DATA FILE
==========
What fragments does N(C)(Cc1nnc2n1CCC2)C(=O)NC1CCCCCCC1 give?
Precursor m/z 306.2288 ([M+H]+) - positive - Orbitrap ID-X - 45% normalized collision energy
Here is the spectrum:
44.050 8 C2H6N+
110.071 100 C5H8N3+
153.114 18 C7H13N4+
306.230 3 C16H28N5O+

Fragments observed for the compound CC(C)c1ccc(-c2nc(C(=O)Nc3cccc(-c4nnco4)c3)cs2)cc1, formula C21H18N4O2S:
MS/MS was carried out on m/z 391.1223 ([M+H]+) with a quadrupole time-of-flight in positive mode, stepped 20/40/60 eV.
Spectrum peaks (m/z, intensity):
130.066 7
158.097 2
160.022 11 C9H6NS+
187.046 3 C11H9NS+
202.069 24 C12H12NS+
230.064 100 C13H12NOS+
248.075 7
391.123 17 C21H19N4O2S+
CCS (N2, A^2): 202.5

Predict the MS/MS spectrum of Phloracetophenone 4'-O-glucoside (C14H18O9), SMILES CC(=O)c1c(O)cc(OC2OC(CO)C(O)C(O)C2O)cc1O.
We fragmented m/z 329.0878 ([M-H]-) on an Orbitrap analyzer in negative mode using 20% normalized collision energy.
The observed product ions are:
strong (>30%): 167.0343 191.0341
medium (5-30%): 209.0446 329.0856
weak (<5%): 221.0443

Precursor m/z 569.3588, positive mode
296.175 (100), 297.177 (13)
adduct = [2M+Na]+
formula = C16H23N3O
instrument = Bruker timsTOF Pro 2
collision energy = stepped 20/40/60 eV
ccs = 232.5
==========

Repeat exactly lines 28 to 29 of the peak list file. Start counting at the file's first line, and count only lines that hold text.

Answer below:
adduct = [2M+Na]+
formula = C16H23N3O